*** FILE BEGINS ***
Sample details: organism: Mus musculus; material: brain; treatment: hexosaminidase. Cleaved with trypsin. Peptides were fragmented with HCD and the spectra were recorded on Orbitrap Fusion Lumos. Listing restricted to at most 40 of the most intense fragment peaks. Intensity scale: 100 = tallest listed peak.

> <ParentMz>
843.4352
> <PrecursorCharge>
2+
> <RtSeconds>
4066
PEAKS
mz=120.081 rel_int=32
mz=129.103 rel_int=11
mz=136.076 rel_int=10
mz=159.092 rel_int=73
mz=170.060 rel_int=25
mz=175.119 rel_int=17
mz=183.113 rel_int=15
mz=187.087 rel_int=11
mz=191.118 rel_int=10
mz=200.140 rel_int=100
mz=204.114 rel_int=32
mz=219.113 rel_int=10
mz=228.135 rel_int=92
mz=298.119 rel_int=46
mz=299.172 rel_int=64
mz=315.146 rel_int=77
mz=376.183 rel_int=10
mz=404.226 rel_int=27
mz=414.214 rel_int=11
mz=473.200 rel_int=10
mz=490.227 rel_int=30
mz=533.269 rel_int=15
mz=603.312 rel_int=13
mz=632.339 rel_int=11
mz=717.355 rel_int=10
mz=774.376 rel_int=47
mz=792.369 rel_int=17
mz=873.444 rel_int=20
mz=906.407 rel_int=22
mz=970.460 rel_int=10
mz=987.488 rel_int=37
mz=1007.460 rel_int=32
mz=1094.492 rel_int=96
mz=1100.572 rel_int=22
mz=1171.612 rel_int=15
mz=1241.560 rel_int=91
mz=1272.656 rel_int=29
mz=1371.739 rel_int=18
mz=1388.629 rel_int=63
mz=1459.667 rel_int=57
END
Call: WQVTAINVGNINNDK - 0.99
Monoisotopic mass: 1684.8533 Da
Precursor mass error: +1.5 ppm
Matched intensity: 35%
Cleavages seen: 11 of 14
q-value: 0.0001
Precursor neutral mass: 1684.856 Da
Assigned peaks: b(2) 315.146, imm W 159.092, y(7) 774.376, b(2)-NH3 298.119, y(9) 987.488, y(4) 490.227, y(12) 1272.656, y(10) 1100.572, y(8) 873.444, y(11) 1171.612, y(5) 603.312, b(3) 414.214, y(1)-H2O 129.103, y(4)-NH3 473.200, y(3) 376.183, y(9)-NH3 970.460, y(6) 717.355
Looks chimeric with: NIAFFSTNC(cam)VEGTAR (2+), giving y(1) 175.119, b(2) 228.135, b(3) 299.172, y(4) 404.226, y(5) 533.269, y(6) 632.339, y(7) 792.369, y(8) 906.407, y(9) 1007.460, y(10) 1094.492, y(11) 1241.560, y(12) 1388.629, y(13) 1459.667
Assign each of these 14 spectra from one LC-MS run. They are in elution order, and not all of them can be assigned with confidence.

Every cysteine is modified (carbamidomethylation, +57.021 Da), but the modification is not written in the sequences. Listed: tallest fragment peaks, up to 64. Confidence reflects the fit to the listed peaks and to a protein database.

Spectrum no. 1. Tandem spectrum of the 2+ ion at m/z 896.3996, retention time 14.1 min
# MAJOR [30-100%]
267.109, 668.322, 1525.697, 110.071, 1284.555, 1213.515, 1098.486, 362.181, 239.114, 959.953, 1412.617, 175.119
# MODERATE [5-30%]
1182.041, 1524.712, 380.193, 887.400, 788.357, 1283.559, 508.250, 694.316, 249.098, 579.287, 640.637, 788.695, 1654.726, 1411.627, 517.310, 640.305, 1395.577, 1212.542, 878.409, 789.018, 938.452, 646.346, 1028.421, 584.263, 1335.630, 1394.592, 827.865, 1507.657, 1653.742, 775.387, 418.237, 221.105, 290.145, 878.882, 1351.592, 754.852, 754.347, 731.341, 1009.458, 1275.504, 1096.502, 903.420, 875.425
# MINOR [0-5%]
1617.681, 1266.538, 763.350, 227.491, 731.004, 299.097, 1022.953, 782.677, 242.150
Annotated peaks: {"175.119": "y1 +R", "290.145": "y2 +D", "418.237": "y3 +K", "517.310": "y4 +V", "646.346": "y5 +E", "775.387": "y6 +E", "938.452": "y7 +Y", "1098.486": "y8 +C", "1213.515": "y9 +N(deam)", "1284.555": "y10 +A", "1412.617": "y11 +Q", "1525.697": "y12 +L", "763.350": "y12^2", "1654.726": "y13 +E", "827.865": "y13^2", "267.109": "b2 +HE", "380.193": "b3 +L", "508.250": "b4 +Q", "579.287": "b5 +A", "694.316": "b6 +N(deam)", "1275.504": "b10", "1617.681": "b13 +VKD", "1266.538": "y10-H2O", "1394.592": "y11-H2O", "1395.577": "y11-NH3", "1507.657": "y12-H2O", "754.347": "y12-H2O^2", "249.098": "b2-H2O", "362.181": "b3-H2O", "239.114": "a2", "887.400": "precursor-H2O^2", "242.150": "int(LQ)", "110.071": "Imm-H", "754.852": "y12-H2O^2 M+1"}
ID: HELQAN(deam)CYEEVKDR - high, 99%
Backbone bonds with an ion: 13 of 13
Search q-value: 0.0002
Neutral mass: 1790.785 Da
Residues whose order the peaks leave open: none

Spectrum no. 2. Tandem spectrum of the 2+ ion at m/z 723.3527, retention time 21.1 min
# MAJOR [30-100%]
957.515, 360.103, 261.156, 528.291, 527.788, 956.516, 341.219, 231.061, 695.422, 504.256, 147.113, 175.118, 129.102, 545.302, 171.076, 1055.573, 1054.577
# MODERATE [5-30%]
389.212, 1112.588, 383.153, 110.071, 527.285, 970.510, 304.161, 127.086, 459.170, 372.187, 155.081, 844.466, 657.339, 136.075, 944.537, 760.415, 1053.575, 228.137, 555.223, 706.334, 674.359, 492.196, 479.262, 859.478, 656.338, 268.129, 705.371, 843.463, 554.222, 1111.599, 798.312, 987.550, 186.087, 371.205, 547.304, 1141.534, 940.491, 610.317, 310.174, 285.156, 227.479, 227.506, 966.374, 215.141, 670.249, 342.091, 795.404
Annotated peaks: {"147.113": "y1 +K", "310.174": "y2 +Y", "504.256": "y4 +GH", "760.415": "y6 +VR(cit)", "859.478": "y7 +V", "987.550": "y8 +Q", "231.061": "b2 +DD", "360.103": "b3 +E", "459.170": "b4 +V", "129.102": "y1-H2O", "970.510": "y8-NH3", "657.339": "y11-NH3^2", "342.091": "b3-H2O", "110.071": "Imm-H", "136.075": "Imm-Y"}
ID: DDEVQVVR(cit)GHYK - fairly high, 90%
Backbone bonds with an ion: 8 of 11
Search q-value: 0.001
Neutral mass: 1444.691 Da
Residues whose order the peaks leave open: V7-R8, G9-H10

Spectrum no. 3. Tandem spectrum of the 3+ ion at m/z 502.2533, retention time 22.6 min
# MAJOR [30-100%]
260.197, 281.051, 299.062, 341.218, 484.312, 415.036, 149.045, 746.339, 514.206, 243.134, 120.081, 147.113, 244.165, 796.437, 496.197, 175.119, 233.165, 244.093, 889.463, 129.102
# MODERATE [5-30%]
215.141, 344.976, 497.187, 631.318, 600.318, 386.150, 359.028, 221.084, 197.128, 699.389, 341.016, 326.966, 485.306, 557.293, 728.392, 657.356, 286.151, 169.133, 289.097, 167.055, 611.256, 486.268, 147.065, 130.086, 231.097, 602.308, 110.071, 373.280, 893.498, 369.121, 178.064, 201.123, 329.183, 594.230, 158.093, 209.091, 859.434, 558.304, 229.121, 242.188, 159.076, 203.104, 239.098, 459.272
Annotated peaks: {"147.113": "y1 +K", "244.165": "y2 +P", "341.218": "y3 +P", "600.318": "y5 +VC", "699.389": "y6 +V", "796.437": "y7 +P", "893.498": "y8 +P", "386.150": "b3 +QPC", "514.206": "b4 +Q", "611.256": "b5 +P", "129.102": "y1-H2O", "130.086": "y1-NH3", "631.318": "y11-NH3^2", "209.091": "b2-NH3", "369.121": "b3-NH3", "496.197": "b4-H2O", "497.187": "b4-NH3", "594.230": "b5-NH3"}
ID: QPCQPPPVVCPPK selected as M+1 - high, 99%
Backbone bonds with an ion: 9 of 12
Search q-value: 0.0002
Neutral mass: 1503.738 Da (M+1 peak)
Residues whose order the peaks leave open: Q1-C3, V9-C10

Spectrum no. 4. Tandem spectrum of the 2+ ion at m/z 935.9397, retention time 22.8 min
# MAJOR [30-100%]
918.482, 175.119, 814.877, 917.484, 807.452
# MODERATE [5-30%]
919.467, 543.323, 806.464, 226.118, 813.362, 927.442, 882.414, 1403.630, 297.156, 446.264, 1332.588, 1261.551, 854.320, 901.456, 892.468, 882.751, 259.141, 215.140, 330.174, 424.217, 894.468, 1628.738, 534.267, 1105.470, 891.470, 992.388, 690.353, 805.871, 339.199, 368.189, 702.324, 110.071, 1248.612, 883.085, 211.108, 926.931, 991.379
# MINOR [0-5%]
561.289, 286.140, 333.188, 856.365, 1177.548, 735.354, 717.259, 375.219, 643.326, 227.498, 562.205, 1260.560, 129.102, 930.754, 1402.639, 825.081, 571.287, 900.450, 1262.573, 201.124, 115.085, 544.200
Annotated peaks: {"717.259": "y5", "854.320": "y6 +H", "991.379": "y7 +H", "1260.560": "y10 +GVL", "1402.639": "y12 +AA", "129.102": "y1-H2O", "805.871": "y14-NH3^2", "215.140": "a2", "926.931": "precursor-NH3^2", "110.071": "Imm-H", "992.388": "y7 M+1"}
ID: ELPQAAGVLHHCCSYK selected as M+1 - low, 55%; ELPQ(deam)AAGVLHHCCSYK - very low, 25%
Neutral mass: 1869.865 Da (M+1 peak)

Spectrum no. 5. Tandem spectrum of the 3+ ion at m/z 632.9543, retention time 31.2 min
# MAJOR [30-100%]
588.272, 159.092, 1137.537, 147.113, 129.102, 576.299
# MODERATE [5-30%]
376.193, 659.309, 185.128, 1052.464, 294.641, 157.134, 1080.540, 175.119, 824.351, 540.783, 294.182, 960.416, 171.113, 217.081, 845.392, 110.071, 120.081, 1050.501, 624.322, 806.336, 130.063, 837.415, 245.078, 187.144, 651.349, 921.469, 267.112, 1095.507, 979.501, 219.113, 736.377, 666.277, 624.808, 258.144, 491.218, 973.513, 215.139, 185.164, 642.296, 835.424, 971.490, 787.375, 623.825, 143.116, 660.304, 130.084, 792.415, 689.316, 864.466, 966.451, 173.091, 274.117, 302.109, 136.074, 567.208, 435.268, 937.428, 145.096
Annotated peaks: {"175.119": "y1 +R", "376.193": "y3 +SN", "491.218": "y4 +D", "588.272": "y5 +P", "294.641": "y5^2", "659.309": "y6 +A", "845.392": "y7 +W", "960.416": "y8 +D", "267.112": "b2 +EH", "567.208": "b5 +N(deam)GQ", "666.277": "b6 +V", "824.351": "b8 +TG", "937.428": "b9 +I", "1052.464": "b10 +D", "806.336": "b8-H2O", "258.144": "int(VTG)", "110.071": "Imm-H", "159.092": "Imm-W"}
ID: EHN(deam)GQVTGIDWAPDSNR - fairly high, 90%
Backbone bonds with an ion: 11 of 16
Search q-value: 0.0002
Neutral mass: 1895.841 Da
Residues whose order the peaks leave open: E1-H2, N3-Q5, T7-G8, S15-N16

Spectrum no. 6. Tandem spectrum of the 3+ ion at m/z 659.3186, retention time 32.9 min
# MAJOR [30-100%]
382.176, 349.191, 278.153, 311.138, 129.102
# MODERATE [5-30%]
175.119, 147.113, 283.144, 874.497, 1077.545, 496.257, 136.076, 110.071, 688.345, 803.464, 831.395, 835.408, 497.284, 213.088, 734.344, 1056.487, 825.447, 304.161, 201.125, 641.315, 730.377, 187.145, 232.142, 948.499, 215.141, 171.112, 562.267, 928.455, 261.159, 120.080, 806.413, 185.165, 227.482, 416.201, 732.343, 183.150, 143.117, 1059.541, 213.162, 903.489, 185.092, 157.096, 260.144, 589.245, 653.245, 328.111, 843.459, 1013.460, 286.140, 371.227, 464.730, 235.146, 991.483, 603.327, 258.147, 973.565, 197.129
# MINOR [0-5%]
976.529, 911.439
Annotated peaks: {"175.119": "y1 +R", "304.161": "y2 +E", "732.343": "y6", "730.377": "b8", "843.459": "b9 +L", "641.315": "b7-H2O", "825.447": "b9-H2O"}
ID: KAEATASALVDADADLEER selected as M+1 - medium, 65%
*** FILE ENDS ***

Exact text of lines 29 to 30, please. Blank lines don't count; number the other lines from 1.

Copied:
mz=490.227 rel_int=30
mz=533.269 rel_int=15